Race is another issue. I think big ballet companies need to get with the times and be mindful of the outdated image they still have. Companies which are welcoming talent from diverse communities need to be lauded and supported. This is still fairly new and uncharted territory. I was just reading that the Paris Opera intends to address its lack of diversity and one of the things mentioned is a review of admissions to its ballet school. This is an essential step in my opinion. There will not be dancers of colour en masse if they are not being trained. I would add that careful support will be needed for Black dancers during their training; a mentor is needed — someone to explain the ropes, discuss when, where and how to audition, and even when accepted into a company, how to manage one’s career options and choices, etc. A lot more effort is needed in this area.

“There are little Black girls up and coming who love ballet. Find them, guide them, nurture their talent,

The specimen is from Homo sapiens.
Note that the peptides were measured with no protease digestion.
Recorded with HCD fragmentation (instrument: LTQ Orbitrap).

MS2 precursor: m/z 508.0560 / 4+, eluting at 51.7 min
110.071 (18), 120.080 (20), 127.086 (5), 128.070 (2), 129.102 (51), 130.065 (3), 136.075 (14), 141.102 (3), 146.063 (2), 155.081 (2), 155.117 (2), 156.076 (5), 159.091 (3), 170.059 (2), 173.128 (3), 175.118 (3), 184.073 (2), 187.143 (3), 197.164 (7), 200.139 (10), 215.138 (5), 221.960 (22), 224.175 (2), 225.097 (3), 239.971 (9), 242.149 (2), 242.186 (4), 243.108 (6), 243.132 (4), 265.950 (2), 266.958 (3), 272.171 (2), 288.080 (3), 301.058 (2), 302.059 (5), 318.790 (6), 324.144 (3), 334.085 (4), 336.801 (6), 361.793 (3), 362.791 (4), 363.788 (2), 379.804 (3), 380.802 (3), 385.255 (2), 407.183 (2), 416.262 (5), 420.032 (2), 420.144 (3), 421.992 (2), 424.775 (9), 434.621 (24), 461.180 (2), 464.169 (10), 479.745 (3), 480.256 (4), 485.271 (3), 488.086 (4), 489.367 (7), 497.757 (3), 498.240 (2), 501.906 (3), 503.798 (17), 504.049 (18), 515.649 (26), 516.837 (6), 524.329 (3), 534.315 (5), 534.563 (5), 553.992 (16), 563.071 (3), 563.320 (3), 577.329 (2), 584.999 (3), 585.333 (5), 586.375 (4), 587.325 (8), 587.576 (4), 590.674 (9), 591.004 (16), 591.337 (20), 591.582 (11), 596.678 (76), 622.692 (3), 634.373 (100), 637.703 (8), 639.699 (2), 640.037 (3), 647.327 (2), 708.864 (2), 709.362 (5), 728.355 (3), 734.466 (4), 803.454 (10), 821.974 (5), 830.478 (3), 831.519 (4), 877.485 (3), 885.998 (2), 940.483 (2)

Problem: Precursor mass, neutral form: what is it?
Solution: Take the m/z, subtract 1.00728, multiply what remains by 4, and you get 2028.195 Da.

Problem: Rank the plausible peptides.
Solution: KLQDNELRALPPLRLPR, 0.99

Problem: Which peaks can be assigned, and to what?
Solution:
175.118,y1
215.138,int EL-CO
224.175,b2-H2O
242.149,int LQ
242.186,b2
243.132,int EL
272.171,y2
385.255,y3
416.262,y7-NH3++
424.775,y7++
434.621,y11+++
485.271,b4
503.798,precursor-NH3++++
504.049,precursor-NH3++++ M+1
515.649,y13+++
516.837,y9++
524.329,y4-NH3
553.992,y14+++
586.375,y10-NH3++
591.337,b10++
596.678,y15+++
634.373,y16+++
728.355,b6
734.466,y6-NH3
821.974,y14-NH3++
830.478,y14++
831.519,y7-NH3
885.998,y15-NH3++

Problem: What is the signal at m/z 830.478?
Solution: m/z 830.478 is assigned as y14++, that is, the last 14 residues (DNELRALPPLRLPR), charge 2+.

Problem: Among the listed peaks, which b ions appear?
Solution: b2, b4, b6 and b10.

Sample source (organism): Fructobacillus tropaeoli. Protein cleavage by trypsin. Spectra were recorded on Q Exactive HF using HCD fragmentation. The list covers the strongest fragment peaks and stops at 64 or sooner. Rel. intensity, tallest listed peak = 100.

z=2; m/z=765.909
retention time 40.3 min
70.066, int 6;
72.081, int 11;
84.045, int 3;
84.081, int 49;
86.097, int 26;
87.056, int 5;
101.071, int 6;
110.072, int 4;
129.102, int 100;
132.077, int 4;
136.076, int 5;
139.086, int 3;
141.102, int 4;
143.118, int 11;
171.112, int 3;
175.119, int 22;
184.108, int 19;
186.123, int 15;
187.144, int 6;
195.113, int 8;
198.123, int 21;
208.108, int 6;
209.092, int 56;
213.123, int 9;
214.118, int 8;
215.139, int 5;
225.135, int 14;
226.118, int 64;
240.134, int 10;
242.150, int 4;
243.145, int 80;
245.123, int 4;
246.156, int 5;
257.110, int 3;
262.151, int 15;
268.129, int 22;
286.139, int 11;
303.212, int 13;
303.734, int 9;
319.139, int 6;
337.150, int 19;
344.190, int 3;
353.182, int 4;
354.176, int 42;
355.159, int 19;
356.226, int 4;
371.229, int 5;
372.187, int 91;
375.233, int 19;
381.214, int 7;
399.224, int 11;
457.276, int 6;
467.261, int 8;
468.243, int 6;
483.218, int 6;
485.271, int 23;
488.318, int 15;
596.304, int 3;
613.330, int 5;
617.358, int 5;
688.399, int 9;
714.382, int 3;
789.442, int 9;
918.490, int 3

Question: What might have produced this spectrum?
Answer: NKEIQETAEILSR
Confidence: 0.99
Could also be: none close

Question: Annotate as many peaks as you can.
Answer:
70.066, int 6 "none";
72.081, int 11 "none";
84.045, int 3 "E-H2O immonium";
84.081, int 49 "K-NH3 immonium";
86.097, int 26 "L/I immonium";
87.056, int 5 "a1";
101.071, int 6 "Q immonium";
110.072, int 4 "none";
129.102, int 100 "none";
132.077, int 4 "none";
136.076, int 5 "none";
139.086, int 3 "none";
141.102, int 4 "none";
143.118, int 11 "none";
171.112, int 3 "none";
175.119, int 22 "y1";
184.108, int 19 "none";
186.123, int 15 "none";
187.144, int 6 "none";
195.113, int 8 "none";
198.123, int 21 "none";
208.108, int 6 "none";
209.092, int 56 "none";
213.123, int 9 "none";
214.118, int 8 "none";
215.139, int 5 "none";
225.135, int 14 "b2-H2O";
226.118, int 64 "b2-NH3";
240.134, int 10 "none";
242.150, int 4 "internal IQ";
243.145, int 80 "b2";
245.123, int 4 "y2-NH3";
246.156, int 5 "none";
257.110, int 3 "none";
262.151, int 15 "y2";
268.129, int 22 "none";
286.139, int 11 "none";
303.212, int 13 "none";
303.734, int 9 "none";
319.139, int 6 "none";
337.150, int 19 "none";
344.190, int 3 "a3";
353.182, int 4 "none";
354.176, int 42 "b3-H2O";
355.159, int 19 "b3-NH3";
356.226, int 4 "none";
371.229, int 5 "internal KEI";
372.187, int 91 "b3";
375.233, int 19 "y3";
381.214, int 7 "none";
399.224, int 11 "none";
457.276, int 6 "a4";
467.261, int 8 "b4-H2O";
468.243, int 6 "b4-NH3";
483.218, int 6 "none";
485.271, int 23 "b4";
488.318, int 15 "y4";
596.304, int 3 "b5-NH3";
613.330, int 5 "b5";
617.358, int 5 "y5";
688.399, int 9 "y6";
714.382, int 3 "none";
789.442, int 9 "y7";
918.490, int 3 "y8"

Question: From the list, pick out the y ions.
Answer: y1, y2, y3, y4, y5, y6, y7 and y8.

mentor them, help them survive and more importantly help them thrive!”

What would you tell your 7-year-old self today? 
That is an interesting question. My 7-year-old self was almost 40 years ago. That 7-year-old already had everything she needed: a love of ballet, dreams of being a professional ballerina, a natural ability for ballet and dance, ambition and dedication, a strong family support system, a father who drove her to ballet class and waited outside for hours, fantastic ballet teachers who pushed her. There is nothing I would tell my 7-year-old self. It was never about her but about the opportunities that presented itself or not back then. What I would tell the Canadian Ballet world of 40 years ago however is this: “There are little Black girls up and coming who love ballet. Find them, guide them, nurture their talent, mentor them, help them survive and more importantly help them thrive!”  It is the message today to those in the ballet hierarchy, ballet company boards and management, audition panels, and to all dancers who can be allies and a network of support. It is time to be more conscious of talent and potential in all its forms. Some young black girl out there doesn’t just need someone to believe in her, she needs the opportunity to develop her gifts. It is time to reimagine what the classical ballerina looks like!